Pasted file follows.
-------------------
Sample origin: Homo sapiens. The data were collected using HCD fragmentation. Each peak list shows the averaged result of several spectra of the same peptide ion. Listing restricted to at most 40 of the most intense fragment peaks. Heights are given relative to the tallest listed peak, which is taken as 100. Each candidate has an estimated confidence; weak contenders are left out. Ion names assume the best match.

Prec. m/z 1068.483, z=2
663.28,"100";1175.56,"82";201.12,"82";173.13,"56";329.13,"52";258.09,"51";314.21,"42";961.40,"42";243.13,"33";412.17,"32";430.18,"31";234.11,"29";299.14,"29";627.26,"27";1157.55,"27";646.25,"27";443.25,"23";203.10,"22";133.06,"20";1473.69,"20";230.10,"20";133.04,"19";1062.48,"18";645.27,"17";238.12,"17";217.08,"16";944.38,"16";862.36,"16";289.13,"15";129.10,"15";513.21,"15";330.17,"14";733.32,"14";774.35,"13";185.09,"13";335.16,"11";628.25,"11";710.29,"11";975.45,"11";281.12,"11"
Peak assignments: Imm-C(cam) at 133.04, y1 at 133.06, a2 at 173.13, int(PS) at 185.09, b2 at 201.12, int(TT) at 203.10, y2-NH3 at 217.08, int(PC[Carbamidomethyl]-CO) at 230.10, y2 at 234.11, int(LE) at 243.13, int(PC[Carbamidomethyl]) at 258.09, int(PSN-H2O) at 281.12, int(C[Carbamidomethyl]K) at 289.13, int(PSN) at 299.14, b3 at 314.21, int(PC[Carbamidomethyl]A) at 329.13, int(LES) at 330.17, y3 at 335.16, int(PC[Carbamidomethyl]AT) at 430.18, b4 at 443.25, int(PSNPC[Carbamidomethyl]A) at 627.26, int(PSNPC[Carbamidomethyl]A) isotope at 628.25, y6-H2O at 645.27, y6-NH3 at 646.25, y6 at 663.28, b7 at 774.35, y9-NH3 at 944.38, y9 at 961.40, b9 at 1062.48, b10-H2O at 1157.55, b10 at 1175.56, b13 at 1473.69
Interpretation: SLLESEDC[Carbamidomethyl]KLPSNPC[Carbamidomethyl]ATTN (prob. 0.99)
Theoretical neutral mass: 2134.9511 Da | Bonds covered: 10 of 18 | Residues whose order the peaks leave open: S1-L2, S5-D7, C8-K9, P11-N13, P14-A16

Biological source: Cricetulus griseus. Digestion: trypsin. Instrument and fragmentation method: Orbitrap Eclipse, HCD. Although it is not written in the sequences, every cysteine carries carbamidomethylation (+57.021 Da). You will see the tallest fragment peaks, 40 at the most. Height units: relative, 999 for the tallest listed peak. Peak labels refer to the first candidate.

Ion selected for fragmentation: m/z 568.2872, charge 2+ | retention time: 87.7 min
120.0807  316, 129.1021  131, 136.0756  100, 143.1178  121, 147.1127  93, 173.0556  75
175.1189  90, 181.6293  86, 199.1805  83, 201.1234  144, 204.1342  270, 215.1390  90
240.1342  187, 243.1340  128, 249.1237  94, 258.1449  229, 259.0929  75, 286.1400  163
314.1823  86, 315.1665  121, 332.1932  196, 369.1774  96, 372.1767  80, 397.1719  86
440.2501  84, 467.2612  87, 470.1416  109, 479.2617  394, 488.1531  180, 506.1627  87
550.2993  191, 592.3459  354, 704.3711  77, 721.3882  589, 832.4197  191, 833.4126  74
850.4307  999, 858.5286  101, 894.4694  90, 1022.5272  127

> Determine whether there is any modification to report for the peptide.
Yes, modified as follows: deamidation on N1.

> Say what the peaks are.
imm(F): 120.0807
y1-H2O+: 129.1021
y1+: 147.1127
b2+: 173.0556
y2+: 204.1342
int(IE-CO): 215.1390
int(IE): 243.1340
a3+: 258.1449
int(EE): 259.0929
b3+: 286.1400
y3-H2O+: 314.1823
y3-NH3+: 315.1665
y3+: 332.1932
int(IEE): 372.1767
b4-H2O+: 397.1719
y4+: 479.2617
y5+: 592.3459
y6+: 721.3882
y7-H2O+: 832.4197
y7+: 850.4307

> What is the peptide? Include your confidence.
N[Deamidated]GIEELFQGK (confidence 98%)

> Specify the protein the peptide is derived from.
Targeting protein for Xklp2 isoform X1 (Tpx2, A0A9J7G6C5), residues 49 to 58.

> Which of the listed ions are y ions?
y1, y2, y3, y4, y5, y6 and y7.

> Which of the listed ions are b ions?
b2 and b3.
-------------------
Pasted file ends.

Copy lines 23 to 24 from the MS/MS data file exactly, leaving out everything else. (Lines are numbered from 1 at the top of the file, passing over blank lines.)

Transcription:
y2+: 204.1342
int(IE-CO): 215.1390